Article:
Async in Flutter - FutureBuilder

6 min read, 28 July, 2018

After reading the article Async in Flutter - Futures, you should have a basic idea of how to use Futures with its API directly or combined with async and await. In Flutter apps, when the computation represented by a Future is completed, the UI may need to update based on the result. For example, if we use http to retrieve some data from the back-end server, when the Future completes successfully, we need to display the result to the user; when the Future completes with an error, we need to display notifications to the user; when the request is still in progress, we may want to show a loading spinner to indicate that. This usually means we need to have different UIs for the three possible states that a Future may be in.

  • pending - Display a loading spinner.
  • completed with value - Display the result.
  • completed with error - Display an error notification.

Flutter has a built-in stateful widget FutureBuilder that builds itself based on the latest snapshot of interaction with a Future.

FutureBuilder Basics

Let's start from the definition of class FutureBuilder. Below is the constructor of FutureBuilder.

FutureBuilder({Key key, Future<T> future, T initialData,  AsyncWidgetBuilder<T> builder })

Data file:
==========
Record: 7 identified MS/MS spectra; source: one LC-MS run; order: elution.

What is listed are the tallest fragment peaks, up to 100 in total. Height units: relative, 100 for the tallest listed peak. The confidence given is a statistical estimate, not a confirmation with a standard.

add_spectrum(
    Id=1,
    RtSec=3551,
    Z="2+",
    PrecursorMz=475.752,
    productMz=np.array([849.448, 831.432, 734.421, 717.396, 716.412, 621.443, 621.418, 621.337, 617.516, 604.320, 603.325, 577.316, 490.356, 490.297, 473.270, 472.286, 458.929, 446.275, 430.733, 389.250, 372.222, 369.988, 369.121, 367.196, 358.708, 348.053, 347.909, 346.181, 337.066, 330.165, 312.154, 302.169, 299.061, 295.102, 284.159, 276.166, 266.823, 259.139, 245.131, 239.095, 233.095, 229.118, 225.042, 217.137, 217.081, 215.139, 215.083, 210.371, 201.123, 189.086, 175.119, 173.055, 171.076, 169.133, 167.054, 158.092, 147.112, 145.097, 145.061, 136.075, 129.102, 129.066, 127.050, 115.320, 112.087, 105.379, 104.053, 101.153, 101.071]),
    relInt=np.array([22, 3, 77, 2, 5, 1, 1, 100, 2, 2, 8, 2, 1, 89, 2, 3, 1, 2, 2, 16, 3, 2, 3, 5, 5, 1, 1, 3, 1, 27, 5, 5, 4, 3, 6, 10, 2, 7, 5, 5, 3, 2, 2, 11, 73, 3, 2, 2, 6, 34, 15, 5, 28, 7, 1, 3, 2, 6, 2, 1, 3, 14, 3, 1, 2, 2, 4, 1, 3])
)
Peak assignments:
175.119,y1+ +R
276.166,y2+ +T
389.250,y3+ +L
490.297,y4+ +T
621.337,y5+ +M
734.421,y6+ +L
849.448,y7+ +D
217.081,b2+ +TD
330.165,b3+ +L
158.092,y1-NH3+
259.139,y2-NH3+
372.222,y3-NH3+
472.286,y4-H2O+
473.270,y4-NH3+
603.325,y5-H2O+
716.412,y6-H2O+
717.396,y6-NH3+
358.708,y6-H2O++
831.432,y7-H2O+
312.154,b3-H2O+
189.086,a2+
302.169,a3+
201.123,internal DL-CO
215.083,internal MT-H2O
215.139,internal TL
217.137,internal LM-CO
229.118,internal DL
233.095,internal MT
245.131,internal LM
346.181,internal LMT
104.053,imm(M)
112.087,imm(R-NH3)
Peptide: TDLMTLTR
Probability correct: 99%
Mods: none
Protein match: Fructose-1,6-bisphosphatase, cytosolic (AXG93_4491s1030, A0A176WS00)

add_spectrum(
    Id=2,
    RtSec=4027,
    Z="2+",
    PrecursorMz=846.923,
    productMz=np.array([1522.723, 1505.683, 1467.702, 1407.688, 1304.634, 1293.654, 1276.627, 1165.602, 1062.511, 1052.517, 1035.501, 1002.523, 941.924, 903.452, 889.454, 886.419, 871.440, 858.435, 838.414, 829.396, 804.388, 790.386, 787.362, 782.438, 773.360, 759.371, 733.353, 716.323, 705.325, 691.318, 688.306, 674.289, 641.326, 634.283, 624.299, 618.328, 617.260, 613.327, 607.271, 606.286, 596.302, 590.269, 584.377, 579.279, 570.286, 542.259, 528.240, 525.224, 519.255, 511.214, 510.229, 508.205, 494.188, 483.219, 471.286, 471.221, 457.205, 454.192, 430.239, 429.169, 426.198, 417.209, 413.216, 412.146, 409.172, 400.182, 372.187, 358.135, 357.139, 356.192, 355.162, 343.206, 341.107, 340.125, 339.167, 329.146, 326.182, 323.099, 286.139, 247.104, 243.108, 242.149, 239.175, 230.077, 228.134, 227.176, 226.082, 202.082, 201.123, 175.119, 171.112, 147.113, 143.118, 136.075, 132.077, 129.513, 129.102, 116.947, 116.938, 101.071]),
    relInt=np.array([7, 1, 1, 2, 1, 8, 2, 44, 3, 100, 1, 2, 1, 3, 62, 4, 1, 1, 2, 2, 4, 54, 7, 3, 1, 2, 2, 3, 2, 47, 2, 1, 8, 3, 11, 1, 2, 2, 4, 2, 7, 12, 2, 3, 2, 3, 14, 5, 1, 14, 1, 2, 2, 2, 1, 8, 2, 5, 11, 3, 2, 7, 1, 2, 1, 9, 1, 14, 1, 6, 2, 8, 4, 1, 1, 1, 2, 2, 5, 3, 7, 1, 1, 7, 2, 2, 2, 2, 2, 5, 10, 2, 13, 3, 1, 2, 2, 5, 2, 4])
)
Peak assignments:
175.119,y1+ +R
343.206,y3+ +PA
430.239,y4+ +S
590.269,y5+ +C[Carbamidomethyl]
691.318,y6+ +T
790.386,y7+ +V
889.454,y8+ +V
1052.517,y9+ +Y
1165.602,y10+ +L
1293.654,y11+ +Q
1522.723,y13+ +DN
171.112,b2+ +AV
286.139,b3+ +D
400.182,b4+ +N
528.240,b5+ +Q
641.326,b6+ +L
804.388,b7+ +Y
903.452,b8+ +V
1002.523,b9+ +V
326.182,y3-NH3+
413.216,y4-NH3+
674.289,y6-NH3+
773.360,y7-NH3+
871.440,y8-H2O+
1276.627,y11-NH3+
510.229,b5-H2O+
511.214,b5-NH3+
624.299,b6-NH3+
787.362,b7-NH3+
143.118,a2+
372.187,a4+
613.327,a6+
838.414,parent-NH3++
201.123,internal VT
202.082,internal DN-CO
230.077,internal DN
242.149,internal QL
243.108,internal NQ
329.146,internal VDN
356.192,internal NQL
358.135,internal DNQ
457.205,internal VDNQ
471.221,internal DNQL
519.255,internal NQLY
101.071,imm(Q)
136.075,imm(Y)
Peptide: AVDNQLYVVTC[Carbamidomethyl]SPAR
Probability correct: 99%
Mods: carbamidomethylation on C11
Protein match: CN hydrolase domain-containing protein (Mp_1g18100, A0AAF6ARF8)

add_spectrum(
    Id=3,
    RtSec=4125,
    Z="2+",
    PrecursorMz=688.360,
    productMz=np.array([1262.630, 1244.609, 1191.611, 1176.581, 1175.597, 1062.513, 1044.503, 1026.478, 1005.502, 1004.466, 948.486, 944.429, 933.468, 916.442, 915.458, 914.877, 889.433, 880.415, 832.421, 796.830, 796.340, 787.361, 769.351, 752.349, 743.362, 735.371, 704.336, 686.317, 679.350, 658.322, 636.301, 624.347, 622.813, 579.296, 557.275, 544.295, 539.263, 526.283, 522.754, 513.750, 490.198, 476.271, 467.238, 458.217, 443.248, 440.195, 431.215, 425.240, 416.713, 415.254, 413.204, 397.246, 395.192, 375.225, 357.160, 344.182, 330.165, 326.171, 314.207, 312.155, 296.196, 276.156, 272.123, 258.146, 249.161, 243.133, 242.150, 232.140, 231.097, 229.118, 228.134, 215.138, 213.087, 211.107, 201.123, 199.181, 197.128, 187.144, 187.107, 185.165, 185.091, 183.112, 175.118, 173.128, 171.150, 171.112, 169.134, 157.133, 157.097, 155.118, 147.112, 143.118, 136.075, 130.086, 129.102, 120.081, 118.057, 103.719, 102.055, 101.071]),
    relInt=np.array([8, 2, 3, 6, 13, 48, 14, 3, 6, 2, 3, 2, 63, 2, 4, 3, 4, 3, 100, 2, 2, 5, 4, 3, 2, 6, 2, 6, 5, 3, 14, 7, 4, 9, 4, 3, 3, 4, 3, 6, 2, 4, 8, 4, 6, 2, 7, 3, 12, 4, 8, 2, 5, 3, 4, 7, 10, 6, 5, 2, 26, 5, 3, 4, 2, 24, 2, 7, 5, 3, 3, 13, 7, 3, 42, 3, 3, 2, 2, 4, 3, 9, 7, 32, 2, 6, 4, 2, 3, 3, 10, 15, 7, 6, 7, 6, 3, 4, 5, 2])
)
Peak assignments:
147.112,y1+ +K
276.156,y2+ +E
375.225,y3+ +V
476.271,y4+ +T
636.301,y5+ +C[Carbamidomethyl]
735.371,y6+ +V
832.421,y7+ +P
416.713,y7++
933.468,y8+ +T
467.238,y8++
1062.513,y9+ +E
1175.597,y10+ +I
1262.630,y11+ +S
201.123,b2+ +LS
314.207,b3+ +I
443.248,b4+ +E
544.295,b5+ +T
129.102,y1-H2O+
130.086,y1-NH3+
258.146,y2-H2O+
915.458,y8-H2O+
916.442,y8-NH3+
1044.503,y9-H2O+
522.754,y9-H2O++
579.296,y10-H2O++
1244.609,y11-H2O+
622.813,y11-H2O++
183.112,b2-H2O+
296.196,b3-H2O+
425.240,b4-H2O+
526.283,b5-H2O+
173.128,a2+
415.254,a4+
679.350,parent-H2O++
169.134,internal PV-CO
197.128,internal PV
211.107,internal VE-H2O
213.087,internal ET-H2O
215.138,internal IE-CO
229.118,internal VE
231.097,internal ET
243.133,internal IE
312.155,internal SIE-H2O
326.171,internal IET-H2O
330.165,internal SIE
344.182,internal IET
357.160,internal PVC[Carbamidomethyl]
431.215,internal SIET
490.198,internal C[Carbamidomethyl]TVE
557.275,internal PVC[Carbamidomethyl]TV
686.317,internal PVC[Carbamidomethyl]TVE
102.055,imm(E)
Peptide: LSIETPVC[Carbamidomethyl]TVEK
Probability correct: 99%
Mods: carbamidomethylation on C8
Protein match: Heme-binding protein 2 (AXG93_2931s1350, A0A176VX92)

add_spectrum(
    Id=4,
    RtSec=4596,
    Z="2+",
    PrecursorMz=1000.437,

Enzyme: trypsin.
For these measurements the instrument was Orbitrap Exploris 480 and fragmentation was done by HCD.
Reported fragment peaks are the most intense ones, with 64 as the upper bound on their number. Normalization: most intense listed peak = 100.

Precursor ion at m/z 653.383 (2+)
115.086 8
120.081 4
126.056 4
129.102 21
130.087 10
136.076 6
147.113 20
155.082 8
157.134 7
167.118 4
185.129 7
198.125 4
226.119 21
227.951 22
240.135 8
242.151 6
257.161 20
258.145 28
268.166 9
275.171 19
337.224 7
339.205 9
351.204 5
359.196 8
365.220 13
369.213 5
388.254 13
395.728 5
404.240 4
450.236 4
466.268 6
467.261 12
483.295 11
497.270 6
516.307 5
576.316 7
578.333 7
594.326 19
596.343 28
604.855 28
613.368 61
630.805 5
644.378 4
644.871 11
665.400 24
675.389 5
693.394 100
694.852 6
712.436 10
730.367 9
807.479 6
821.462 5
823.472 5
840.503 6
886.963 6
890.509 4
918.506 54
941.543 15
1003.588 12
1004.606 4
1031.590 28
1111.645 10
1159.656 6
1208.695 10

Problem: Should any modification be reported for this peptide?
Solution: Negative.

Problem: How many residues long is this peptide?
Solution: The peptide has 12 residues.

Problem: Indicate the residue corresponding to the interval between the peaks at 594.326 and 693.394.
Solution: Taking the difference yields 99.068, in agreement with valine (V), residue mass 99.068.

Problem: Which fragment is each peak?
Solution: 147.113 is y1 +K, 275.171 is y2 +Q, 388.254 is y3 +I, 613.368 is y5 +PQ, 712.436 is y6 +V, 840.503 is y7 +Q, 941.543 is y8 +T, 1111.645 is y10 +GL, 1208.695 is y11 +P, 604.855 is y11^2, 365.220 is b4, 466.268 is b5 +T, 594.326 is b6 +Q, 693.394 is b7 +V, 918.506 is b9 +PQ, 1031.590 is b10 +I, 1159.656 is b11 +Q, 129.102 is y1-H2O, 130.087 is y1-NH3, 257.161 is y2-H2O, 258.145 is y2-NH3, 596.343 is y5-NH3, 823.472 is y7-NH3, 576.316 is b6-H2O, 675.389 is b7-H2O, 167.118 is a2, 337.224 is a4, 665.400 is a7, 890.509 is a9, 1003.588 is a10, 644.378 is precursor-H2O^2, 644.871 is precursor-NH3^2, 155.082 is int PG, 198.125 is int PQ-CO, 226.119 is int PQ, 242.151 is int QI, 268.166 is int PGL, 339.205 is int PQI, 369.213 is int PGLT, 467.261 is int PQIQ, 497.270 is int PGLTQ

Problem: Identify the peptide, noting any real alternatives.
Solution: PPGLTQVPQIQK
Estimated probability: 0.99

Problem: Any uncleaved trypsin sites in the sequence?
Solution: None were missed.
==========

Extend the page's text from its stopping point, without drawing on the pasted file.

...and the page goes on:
In the constructor,

  • future is the Future object represents the asynchronous computation this builder is currently connected.
  • initialData is the initial snapshot of data before a non-null future has completed.
  • builder of type AsyncWidgetBuilder is a function to build the widgets based on asynchronous interaction.

The builder function accepts two parameters BuildContext context and AsyncSnapshot<T> snapshot, and returns a Widget. AsyncSnapshot contains information of asynchronous computation. It has following properties:

  • connectionState - Value of the enum ConnectionState that represents state of connection to an asynchronous computation. ConnectionState has four values: none, waiting, active and done.
  • data - The latest data received by the asynchronous computation.
  • error - The latest error object received by the asynchronous computation.

AsyncSnapshot also has properties hasData and hasError to check whether it contains a non-null data value or error value, respectively.

Now we can see the basic pattern of using FutureBuilder. When creating a new FutureBuilder object, we pass the Future object as the asynchronous computation to deal with. In the builder function, we check the value of connectionState and return different Widgets using data or error in the AsyncSnapshot.